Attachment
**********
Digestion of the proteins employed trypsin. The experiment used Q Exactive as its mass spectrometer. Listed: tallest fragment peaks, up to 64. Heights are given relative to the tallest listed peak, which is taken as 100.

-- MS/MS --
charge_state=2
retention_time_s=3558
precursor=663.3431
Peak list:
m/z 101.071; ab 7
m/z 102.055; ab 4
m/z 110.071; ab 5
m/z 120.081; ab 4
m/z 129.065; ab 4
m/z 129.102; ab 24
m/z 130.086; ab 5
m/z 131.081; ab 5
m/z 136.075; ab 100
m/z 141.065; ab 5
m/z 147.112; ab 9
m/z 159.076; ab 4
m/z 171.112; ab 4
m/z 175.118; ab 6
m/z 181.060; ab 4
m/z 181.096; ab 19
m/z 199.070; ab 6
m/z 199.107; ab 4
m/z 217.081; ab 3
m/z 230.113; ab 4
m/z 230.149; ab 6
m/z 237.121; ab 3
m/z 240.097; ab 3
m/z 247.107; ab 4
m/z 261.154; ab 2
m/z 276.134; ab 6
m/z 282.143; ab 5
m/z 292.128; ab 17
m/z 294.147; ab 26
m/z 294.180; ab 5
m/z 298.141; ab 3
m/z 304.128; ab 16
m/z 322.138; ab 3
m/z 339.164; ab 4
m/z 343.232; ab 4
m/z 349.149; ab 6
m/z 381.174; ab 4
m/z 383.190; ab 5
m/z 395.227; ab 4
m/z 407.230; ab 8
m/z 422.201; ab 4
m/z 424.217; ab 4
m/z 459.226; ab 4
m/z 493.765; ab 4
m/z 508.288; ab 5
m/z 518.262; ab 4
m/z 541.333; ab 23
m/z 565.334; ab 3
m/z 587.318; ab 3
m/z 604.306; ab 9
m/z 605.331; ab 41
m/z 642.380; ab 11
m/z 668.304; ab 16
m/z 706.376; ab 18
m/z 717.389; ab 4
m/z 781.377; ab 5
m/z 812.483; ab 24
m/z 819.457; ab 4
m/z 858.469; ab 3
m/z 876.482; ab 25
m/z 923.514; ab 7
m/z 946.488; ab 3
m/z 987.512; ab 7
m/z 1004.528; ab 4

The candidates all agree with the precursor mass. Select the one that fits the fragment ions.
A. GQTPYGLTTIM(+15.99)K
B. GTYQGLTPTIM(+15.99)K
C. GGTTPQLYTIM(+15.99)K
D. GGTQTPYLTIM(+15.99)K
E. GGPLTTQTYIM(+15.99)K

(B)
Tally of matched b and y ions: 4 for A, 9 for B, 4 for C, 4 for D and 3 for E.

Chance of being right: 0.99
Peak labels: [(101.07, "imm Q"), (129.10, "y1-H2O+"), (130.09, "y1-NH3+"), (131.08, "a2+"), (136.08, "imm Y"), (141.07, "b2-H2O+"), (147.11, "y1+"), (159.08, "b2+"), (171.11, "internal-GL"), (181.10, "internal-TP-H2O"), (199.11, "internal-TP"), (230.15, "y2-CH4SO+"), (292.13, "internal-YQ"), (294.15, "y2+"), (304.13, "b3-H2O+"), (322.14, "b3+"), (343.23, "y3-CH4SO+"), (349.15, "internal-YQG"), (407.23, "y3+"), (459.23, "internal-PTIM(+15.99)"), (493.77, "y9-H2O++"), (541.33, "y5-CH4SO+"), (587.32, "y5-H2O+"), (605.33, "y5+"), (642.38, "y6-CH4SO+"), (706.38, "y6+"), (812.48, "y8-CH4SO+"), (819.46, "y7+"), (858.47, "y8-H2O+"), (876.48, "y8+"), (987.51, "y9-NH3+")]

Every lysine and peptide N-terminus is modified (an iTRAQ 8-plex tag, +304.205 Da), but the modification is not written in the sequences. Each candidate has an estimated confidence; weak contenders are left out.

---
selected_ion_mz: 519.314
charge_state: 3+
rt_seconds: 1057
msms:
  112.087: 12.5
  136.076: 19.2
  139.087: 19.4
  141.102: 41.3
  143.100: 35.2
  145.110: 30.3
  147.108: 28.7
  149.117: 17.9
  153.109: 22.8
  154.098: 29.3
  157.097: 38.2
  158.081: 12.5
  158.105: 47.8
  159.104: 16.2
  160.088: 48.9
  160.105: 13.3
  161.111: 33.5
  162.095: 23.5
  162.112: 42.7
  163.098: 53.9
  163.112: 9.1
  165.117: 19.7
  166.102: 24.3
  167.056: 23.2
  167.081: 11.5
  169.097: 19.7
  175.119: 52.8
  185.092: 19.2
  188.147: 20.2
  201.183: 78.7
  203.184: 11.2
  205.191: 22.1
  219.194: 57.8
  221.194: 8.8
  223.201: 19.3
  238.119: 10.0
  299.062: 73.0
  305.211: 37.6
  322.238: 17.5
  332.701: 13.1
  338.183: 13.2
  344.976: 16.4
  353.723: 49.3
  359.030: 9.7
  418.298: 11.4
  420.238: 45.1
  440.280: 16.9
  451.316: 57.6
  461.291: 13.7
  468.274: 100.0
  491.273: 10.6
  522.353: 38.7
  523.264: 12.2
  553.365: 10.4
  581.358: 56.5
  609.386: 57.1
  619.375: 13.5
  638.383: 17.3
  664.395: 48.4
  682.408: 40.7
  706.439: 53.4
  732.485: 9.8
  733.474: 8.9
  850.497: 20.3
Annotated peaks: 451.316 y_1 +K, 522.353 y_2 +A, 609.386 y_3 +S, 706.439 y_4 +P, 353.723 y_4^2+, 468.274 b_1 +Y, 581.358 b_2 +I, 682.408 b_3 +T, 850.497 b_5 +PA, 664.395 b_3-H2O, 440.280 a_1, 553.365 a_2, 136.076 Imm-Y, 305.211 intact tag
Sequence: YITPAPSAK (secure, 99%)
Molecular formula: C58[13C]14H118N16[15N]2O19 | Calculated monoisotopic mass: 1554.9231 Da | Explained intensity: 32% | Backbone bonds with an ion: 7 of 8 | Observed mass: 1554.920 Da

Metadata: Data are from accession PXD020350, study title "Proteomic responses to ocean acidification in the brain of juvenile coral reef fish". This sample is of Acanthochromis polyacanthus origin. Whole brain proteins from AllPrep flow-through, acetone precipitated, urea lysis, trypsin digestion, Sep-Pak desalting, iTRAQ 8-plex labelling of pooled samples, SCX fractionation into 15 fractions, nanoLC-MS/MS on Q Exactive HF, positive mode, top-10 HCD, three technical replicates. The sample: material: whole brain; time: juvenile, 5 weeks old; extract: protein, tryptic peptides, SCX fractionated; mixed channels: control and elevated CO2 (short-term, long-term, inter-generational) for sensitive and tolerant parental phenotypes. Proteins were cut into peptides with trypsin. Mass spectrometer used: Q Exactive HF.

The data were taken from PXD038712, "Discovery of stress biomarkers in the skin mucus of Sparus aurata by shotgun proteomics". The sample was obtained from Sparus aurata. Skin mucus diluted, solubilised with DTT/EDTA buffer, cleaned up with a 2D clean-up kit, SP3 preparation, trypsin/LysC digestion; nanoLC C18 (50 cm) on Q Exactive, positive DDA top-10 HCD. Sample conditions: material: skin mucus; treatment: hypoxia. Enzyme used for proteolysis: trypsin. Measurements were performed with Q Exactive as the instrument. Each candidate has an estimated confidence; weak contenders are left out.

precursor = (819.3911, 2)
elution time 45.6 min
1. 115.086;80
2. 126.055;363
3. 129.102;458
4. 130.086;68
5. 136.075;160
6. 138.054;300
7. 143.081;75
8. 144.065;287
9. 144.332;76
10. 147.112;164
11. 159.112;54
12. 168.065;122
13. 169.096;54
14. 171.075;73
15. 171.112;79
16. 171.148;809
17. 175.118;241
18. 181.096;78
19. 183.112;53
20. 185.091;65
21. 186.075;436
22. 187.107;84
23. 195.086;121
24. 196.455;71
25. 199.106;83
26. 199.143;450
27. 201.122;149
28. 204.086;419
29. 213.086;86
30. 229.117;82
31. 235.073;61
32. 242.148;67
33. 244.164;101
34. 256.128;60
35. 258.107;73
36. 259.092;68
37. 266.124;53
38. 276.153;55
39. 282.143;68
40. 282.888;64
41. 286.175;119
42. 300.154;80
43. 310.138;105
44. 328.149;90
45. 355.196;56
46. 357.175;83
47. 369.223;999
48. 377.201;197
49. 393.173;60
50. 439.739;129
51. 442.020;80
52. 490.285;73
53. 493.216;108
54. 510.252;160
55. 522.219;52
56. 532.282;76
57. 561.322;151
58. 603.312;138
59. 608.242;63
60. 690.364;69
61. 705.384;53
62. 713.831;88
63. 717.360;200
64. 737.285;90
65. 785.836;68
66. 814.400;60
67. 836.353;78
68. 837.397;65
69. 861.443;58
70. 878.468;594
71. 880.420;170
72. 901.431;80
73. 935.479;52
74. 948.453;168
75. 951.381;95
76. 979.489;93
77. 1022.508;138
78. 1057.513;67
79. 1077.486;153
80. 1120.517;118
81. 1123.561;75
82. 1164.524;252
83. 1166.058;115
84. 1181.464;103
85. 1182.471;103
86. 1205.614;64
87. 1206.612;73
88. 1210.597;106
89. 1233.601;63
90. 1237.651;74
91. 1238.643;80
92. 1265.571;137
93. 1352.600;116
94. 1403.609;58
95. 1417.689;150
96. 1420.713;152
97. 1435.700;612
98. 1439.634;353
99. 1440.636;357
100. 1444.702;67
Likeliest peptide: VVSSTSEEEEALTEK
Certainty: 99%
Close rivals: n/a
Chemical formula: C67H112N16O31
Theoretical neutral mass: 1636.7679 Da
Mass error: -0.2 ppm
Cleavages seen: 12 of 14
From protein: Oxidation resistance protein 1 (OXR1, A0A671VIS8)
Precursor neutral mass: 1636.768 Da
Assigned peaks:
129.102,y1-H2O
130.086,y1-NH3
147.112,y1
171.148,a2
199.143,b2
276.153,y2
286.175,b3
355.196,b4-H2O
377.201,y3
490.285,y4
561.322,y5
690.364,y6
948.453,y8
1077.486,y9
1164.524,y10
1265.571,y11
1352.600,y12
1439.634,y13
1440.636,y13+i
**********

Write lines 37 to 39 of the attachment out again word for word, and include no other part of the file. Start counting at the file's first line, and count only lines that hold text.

m/z 298.141; ab 3
m/z 304.128; ab 16
m/z 322.138; ab 3